Netflix Responds To Playback Speed Backlash

Netflix Responds To Playback Speed Backlash

In the wake of news breaking about its test on some Android devices of variable playback speeds for its content, Netflix has responded to the ensuing uproar in a blog post which dismisses the criticisms lobbed at it by some filmmakers online including Judd Apatow and Brad Bird.

Variable playback speeds have long been available on disc players, computer media players and on that most popular of online video platforms YouTube. The function allows people to watch or listen to a work at either 50% or 150% the speed of what the source material was recorded at.

The news was hit with some disbelief online, oddly quite a bit of it from people happy to admit they use said function on audiobooks or podcasts but seem appalled by the prospect of doing it with a video format. Filmmakers meanwhile are more upset over what is essentially distributors allowing a way to change the way a piece of content is presented.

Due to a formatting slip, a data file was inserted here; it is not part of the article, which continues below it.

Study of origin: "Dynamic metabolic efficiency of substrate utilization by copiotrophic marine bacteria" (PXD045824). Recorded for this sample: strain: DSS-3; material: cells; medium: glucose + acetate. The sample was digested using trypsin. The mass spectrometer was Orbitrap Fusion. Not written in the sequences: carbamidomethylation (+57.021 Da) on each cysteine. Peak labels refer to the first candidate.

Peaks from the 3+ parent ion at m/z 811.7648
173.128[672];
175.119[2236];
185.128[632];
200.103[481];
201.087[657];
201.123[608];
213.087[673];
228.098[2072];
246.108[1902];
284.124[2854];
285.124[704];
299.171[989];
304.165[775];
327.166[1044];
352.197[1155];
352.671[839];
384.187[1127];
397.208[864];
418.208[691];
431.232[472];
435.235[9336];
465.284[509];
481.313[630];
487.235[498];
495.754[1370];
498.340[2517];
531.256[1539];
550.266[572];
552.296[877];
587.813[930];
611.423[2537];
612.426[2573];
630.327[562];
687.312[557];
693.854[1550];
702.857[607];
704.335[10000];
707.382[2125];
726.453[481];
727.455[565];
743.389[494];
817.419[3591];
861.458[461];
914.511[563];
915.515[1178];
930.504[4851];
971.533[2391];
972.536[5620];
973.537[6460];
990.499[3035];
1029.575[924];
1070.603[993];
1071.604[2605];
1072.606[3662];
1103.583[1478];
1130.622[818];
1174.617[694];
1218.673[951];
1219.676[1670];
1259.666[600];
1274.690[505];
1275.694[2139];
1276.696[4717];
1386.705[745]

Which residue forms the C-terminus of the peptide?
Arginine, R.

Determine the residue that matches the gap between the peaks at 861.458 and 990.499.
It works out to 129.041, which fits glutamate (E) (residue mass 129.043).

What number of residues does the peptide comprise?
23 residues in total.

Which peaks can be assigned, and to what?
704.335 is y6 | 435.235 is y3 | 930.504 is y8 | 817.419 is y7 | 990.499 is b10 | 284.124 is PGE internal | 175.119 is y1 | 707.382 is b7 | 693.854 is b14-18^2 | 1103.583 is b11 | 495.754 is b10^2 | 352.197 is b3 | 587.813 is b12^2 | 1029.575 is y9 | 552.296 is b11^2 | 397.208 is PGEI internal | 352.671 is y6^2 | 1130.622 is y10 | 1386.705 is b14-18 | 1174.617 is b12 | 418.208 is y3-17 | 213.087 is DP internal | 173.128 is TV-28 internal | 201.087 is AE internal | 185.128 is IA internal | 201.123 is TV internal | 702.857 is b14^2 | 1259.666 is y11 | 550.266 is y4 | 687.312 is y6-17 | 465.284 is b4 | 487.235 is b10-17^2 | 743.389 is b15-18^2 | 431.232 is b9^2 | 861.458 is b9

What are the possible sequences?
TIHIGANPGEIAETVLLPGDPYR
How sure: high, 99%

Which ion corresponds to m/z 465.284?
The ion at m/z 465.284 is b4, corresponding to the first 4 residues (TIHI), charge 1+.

Netflix vice president Keela Robison says in the company’s blog post: “We’ve been sensitive to creator concerns and haven’t included bigger screens, in particular TVs, in this test.” Interestingly they confirmed they are automatically correcting the pitch of a movie’s or TV show’s audio when sped up or slowed down with the tested feature. Also the playback speed setting has to be changed every single time with 100% speed the default and no way to change that.

The feature has reportedly been frequently requested by the company’s subscribers, and Netflix promises to take any feedback into account before deciding whether to add variable playback speeds as a feature to its new app. The company says it had no immediate plans to make the feature available to all of its members.